4 Retro Ways to Connect with Modern Audiences

Everywhere we look lately, from entertainment to business, what’s old is new again. Well established franchises are selling out movie theaters, the toy aisle is straight out of the eighties and businesses everywhere are turning back the clock to stand out in this fast-paced, digital world.

Clearly Conveyed Communications -- We give you a voice.

How can you go retro to connect with customers and grow your business today?

Make it personal with a handwritten note. When you receive a handwritten note, card or letter, it feels more personal. The recipient will appreciate that you took the time to put your thoughts on paper. The next time you want to thank a loyal customer or employee, don’t send an email. Jot down why you appreciate the recipient and how much you value the relationship, job he’s doing, etc. A little writing will go a long way!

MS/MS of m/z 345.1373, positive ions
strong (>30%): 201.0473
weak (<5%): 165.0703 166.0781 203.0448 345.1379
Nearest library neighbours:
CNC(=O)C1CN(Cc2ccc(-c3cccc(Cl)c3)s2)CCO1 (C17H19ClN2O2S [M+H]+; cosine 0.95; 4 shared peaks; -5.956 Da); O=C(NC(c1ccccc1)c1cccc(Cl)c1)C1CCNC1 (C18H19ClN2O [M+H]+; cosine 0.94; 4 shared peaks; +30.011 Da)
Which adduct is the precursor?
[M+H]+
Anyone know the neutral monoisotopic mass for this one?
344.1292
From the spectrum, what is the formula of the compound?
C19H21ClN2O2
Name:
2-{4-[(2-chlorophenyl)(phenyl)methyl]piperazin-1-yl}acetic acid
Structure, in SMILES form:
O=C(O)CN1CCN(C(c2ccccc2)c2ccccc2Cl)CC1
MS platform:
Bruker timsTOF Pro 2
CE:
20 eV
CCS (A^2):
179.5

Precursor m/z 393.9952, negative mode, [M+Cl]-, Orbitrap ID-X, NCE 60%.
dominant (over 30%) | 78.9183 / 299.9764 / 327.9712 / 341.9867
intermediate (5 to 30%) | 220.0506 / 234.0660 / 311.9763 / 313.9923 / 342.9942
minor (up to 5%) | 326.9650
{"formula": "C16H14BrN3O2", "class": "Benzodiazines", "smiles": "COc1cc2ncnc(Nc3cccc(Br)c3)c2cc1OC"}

How House of Cards is Winning the Marketing Game

Develop long-term relationships. Relationship marketing is a buzzword today, but the concept is straight out of a bygone era. Take the time to get to know your clients and employees, business partners and vendors. Let them know you’re in it for the long haul, not just a short-term sale. People want to do business with people they trust and that takes time to develop.

Give your audience your undivided attention. Viewers loved the alcohol carts in offices on Mad Men, but many of them missed the point. The ad men (and few women) would sit down and spend time with their clients when they stopped in. They weren’t too busy running from meeting to meeting to listen to their clients’ challenges and concerns. Many creative solutions were born over Old Fashioneds with no outside interruptions.